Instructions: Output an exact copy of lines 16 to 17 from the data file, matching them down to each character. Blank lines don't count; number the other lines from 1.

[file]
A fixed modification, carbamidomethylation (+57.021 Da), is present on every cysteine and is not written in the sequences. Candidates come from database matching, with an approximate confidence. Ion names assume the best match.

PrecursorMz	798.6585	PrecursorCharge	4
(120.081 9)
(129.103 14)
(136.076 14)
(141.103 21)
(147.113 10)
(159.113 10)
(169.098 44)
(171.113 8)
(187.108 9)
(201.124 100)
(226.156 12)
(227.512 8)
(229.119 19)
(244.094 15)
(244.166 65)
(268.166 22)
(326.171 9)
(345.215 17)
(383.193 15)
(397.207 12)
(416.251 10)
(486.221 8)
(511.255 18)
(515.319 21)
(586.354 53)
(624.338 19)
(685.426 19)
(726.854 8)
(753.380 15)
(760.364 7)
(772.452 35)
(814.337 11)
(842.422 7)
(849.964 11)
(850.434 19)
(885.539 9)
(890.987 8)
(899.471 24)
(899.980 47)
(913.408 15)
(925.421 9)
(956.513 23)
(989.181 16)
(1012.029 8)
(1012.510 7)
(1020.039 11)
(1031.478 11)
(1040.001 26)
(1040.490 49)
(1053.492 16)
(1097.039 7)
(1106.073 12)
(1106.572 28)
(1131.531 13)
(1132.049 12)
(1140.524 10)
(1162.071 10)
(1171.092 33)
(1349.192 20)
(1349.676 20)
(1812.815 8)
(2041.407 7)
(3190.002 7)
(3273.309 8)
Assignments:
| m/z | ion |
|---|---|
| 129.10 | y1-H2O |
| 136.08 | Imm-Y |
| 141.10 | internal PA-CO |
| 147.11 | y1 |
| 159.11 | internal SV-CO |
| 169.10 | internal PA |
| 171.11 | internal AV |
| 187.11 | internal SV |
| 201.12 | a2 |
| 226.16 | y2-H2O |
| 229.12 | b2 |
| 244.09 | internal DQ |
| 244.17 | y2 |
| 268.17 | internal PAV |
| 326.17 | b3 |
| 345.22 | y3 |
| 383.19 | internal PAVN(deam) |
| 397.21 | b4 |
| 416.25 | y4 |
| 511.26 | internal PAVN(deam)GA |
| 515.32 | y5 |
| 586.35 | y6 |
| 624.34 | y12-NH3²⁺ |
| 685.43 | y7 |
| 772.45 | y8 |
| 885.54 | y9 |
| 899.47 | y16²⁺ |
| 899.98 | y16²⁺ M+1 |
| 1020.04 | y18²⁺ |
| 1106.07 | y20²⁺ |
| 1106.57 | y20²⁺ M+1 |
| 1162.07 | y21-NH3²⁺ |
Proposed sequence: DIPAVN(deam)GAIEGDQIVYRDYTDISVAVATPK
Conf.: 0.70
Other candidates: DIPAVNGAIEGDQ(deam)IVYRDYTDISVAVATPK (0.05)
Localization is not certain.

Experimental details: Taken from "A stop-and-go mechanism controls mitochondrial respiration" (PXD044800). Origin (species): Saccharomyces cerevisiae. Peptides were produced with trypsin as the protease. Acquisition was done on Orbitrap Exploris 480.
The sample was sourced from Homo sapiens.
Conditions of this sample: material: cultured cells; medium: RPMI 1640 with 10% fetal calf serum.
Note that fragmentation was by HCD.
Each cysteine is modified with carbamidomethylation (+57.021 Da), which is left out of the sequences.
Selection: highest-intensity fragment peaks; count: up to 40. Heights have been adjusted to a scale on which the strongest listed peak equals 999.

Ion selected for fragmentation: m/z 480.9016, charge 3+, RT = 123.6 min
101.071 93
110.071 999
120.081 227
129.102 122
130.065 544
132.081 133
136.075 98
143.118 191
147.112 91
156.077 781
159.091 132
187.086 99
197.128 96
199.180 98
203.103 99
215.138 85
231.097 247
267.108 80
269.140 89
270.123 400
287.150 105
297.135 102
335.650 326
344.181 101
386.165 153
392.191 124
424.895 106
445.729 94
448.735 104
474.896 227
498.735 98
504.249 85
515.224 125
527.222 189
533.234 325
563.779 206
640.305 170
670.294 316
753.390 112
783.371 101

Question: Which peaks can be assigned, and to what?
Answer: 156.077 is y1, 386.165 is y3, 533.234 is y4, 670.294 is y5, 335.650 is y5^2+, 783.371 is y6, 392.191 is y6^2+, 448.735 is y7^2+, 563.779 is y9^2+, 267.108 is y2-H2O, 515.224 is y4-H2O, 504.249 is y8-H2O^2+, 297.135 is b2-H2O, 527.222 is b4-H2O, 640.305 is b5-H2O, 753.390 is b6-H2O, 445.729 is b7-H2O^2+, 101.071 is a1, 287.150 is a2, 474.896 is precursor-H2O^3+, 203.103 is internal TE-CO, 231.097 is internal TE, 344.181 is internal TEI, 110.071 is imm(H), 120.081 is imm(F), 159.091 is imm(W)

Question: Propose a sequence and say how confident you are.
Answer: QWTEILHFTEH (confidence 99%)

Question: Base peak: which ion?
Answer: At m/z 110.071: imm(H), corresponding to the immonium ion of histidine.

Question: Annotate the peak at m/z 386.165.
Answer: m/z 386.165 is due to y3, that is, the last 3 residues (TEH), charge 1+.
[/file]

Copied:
(244.094 15)
(244.166 65)